Category Archives: Europe

William Vassall, England to Massachusetts

map_england_1660-1892 (1)William Vassall was born on August 27, 1592, in Stepney, Middlesex, England. He was the son of John Vassal (the builder and owner of the Mayflower) and Anne Russell. The Vassall’s were of French descent. John Vassal who was born in Caen, Normandie, France about 1524 converted from Catholicism to Protestantism and had to flee France due to persecution.

William married Anna King in London, England in 1613. He was a merchant working for the Massachusetts Bay Company. He first came to America in 1630 on the Arabella and he returned to England in the fall of that year.

In July 1635 he brought his wife and 7 children to Massachusetts on the ship “Blessing”. ma bay colonyThey settled in Roxbury, but they moved to Scituate around November 1636. He was the first to build a home here. By 1637 they joined the local Church. He and Anna took the oath of allegiance to the Plymouth colony on February 1, 1638, and they received 150 acres of land for doing so. While living here he was on the committee to consider the division of lands, the committee to resolve orders, he was an arbiter, a deputy, he served on the Council of War and he was listed as one of the men who were able to own and bear arms. They moved to Marshfield in 1643 and William became a town officer.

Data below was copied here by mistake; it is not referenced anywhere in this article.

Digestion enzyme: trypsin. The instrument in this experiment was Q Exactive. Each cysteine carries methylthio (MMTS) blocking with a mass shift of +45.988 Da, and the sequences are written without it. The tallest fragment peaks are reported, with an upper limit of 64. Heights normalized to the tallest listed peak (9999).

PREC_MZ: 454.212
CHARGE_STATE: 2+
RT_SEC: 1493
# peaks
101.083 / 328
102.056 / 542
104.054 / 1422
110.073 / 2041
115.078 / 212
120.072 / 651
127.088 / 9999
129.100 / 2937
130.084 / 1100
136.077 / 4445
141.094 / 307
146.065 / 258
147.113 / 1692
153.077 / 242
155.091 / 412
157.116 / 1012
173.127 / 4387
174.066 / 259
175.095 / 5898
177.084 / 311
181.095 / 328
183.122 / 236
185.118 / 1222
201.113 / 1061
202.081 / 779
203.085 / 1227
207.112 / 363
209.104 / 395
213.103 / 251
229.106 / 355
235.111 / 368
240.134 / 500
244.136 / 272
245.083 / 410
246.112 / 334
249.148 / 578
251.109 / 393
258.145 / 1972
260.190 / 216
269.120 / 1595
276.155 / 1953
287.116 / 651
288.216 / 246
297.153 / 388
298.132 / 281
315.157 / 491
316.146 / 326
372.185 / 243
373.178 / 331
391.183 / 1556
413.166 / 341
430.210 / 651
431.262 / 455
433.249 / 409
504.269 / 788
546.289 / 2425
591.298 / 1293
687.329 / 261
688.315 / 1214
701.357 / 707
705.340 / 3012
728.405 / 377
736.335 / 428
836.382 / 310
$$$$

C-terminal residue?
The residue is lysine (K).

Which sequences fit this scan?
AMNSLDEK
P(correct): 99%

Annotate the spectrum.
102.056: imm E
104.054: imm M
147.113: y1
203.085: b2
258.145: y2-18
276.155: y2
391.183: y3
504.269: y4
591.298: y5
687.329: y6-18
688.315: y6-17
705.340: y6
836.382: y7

William did not agree with the attitude of Mass. Bay and Plymouth governments towards persons whose opinions in politics and religion differed from the Puritan line. He used his influences for greater charity toward the Quakers, etc. The elders expressed their disapproval towards his outspokenness. The church of Plymouth sent him a message by way of John Cook, which is recorded in the book of the Second Church, Scituate, dated April 14, 1645; hoping he would desist from proceedings intended, and questioned if they would commune with him if he continued. He went to England in 1646 with a petition to Parliament for the liberty of English subjects.” (NEH&GR, Jan 1863, page 58)